Eucomis comosa (E. punctata)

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Botanical Name
Eucomis comosa (E. punctata)
Hyacinthaceae - The hyacinth family.
YOO-com-iss kom-OH-suh
Common Name(s)
English: Pineapple Flower; Pineapple Lily
Afrikaans: Wildepynappel
IsiXhosa: umphompho
IsiZulu: Umathunga
Plant Group
  • Bulb / Corm / Rhizome / Tuber / Epigeal bulb Bulbs: are made up of fleshy scales as in an onion Corm: a short, swollen, underground stem that is hard and not fleshy as in a gladiolus Tuber: a solid, fleshy, underground, storage organ as in a potato Rhizome: an underground, horizontal, swollen stem at the base of the plant as in an iris Epigeal bulb: bulbs that rest above the ground with only the roots anchoring the plant to the earth as in albuca
Plant Size
  • Medium to Large
    Tree15m to 20m
    Shrub2m to 3m
    Perennial/ground cover60cm to 75cm
    Bulb60cm to 1m
    Succulent60cm to 1m
  • Medium
    Tree10m to 16m
    Shrub1m to 2m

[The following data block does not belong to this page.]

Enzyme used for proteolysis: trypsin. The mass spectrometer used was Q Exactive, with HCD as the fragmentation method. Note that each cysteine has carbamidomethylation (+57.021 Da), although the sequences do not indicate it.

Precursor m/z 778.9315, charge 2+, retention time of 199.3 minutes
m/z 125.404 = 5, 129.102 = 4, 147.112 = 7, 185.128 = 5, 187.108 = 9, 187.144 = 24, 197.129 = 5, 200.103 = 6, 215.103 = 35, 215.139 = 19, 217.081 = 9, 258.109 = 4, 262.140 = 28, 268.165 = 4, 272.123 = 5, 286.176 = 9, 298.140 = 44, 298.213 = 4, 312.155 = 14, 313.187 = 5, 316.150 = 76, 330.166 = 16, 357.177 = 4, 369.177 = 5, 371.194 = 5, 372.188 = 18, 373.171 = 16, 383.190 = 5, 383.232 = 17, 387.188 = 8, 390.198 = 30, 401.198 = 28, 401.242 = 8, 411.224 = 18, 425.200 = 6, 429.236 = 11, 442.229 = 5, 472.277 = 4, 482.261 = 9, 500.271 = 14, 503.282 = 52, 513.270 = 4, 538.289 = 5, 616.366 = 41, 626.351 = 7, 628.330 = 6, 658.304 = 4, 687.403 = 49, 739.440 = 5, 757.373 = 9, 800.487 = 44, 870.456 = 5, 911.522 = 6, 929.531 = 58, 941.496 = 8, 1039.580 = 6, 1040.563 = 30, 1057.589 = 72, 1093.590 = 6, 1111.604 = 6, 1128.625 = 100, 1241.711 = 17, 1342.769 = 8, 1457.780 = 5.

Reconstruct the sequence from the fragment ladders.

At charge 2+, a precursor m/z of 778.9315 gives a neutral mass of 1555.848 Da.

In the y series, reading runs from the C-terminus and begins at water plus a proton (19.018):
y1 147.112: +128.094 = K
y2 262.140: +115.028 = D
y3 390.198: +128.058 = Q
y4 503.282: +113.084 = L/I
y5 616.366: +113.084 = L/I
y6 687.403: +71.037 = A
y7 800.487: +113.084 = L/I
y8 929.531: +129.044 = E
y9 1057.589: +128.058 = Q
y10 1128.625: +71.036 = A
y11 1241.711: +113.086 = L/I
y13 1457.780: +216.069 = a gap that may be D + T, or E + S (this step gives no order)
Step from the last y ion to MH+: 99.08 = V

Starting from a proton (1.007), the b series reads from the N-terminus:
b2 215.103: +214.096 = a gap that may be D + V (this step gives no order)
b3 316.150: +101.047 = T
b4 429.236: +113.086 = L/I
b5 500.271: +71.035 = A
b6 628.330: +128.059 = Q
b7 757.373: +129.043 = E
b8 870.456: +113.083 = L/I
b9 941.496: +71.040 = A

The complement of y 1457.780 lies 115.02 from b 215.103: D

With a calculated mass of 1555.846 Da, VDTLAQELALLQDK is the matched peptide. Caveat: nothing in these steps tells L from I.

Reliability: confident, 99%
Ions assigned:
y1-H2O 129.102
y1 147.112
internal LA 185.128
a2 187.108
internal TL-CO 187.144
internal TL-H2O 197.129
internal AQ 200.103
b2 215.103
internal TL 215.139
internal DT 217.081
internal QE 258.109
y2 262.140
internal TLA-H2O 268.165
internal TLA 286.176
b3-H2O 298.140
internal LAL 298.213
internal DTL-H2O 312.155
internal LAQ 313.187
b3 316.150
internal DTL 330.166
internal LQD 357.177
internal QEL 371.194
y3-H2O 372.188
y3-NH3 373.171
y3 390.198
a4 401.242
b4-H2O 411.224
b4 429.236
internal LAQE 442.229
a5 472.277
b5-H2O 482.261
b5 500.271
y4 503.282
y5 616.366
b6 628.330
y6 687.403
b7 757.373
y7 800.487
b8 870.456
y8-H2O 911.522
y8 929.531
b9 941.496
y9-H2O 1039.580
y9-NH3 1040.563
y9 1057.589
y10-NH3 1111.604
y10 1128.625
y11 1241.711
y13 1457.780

Perennial/ground cover40cm to 60cm
    Bulb40cm to 60cm
    Succulent40cm to 60cm
  • Light or Dappled Shade Found below trees with sparse, open foliage. Ideal for the protection of herbaceous plants.
  • Partial Shade The area is in shade for part of the day and in full sun for part of the day.
  • Sun The area is in full sun for all or most of the day, all year round.
General Information
  • Attractive fruits, berries or seeds Brightly coloured fruits or berries increase and extend the visual impact of the plant and are especially attractive to birds and other small wildlife.
  • Deciduous Plants which completely lose their foliage for part of the year.
  • Drought Tolerance: High The plant is well adapted to arid conditions; it can survive long periods of drought and high temperatures without extra water.
  • Frost: Hardy The plant can withstand freezing temperatures or frost without artificial protection.
  • Water Moderate These plants will need some extra watering compared to water-wise plants. Plant them together, in at least some shade and in a convenient proximity to the house so that grey water can be utilised during times of drought.
  • Water Wise Plant species originating from low rainfall regions that require less water to survive and thrive than other plant species.
Specific Information